What better way to celebrate Cinco de Mayo than with the films directed or produced by celebrated Mexican film-maker Guillermo del Toro! Some are horror, some are fantasy and some are very comic book! Something for everyone to go with your burritos and tacos and margaritas!
(Click on the titles below the movie poster gallery to get to our reviews of the films covered here at the Movie Madhouse!)
A very pleasant surprise as sci-fi/action flick is not only fun and entertaining, but creates strong likable characters and a good sense of drama. Outlander tells the tale of an alien warrior, Kainan (the underrated Jim Caviezel) whose ship is downed on Earth during the time of the Vikings by the same creature that murdered his family. While in pursuit of the beast, he is captured by a village run by kindly King Hrothgar (John Hurt) and his lovely daughter, Freya (Sophia Myles). But the monster, called a Moorwen, sets it’s sites on Hrothgar’s village and has already destroyed the neighboring village run by King Gunnar (Ron Perlman) who places the blame on Hrothgar. Now Kainan must somehow convince these rival warriors and their people of what is really responsible and that there is a monster, unlike they have ever seen before, that has chosen them as it’s new food supply…and more importantly, that they must unite and fight with him or die.
Outlander is a very entertaining movie that blends genres well and is not only helped by it’s good cast, but by also presenting a cool creature that is not only dangerous, but a bit sympathetic too, once we find out the whole story behind how it came to be there. The production value is strong, the visual style makes good use of the Novia Scotia and Newfoundland locations and most of the FX are top notch, thought there are a few instances where the CGI is weak. The action sequences are well staged and there is plenty of blood and gore to go along with the mayhem. A very entertaining, suspenseful and sadly overlooked genre flick from writer/director Howard McCain.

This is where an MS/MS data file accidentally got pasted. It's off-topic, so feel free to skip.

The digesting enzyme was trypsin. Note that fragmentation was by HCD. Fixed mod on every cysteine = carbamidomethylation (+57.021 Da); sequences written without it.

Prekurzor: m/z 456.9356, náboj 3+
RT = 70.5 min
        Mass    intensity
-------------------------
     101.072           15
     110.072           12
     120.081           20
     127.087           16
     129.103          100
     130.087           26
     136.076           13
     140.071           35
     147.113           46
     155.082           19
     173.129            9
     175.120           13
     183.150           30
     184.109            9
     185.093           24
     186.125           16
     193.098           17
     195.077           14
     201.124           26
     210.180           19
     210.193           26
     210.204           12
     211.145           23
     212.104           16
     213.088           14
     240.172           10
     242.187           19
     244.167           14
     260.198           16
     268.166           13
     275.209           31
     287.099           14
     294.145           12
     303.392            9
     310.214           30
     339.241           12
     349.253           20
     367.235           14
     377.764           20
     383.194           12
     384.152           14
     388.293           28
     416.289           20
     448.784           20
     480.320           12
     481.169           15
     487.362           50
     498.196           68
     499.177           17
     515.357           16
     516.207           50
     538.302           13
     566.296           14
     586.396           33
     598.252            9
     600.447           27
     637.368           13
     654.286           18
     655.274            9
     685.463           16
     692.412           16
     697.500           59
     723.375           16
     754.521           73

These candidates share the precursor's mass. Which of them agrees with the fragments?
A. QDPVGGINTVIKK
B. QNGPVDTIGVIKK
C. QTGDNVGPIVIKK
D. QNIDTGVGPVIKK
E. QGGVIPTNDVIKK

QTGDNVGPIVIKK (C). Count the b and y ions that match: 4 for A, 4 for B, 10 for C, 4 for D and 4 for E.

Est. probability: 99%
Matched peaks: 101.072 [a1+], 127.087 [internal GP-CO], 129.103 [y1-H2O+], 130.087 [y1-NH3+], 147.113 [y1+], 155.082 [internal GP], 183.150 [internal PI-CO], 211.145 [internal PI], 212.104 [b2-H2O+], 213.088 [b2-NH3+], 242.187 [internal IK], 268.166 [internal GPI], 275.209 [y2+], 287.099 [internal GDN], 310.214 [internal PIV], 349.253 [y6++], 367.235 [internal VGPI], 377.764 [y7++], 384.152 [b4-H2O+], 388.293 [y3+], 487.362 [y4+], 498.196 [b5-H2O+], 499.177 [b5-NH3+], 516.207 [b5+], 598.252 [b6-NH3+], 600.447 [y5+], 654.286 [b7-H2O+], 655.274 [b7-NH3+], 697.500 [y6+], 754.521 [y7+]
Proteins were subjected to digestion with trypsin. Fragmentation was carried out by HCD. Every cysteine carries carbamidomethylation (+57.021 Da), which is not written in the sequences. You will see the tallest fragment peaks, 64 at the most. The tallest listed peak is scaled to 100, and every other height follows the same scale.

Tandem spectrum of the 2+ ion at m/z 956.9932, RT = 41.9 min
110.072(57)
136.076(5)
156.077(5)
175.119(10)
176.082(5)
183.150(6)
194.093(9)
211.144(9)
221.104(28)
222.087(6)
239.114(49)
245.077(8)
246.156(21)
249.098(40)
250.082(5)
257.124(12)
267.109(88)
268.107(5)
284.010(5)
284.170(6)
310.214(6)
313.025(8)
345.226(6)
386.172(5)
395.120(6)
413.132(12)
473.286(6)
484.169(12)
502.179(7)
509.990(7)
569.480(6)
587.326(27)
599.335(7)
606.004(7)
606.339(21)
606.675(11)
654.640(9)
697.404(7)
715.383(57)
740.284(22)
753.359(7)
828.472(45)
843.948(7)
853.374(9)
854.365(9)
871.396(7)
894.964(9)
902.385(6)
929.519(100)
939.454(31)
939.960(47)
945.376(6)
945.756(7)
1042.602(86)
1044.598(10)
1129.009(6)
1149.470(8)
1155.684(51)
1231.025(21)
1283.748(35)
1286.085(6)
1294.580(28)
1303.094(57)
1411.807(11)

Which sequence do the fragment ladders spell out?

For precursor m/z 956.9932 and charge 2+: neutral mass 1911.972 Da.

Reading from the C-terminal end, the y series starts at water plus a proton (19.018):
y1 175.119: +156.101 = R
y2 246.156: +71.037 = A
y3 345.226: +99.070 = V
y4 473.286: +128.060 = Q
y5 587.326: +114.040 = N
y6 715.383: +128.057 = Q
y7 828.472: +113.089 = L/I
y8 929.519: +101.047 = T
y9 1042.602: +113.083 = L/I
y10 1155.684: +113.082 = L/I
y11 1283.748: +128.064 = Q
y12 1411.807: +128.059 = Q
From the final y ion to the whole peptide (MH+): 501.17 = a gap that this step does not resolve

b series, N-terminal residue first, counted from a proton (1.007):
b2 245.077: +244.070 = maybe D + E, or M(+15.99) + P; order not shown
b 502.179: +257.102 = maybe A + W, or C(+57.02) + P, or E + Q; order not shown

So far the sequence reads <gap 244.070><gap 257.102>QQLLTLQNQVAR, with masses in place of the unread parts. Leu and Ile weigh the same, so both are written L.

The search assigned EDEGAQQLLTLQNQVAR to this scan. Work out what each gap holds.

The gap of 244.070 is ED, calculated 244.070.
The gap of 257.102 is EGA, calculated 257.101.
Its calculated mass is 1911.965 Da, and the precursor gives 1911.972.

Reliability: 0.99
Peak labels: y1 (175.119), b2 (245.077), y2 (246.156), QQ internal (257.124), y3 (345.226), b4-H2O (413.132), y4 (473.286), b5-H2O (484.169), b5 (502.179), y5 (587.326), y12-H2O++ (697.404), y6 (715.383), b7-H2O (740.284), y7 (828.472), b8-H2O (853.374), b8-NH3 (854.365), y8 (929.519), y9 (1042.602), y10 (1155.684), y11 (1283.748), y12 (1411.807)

MonsterZero Nj trivia: Originally Karl Urban was sought to play Kainan but, the role went to Caviezel.
3 and 1/2 Moorwens
I’ve always liked monster movies and am a huge fan of Guillermo Del Toro, so it’s no surprise I champion his giant bug movie set in the sewers of NYC. But I really do believe this is a good and very underrated monster movie. The story tells of a deadly disease devastating the city’s children and carried by it’s cockroaches. Entomologist Susan Tyler (Mira Sorvino) creates The Judas Breed, a new insect bred to destroy the infected cockroaches then die-off themselves. But the Judas Breed have other ideas and are soon lurking and growing in the city sewers and are now preying on humans. Susan, along with her husband, NY health department employee, Peter (Jeremy Northam) and a reluctant subway cop, Leonard (Charles S. Dutton) find themselves in the fight of their lives, and the lives of everyone in the city, as an expedition into the depths of the subway system gets them trapped in the monster insects’ nest.
I really enjoy this sci-fi/horror as it’s got a good story, has a top notch cast, the creature FX are really good and there is enough carnage and action to satisfy the average monster/giant bug movie fan. The attack scenes are intense and suspenseful and Del Toro gives his creatures a nice air of mystery till he’s ready to reveal them and when he does, they are menacing and have a character about them. He creates a lot of mystery and atmosphere and his visual style is gorgeous as usual. There is now available a director’s cut as Del Toro was unhappy with studio tinkering on the original release. It expands the story of Sorvino’s Entomologist and her husband, Peter as they try to have a baby, basically adding a bit more of a human element to already likable characters. But those looking for more creature stuff will be sadly disappointed. Film also stars Josh Brolin, F. Murray Abraham and in a small role, Walking Dead’s Norman Reedus.